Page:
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June 14, 2006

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Good point. But to tweak Ezra Klein's point, a higher minimum wage does not preclude a robust market.

Of course, once you get past the naval gazing in this column, it's also "possible" that raising the minimum wage increases employment, we just don't know.

It "could" be that most the better workers don't want to work in states with the lowest wages and aren't willing to sit around and wait for wages to catch up.

And that, once they've bailed for the places with higher minimum wages they are a dynamic force in the market.

Or not.

But, to be fair, we just don't know.

Don't know how you missed that balancing point.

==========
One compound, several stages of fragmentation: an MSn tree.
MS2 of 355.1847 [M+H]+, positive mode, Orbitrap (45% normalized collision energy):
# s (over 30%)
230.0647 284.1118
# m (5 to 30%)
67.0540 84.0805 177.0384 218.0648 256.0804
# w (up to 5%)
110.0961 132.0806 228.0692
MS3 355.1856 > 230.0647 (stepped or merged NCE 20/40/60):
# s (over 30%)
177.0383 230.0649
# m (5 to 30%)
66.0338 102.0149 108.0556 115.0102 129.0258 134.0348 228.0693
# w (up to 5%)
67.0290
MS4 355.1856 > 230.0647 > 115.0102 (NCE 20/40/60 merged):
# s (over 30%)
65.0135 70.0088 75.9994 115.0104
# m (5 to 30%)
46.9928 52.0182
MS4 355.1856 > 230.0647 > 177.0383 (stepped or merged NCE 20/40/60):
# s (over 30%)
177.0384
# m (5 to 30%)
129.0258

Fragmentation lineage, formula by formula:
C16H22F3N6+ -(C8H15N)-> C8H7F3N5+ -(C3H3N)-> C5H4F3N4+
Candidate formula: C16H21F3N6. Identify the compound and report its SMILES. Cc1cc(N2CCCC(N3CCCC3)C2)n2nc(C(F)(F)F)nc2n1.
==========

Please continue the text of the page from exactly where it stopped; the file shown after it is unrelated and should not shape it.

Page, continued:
Leaving aside the basic supply/demand argument and the moral argument against anti-choice meausures like a legal minimum wage, one of the more interesting arguments I've heard against the minimum wage is that since a large proportion of minimum wage earners are teenagers and college kids, higher minimum wages will increase drop-out rates. That seems like a consideration that should appeal to liberals.

A more holistic argument against raising the minimum wage is that it is simply a terribly inefficient way to increase well-being.

"Post hoc ergo propter hoc" - the informal logical fallacy of arguing that q was caused by p merely because q occurred after p.

it's still the case that Ezra position is closer to reality than the position he's arguing against.

after all, according to economists who have studied the data the negative effects of raising the minimum wage "are small and swamped by other forces."

so i don't know if that makes Ezra's argument "seriously misguided." His evidence doesn't *prove* his point, as you note in this post, but it does *support* his point.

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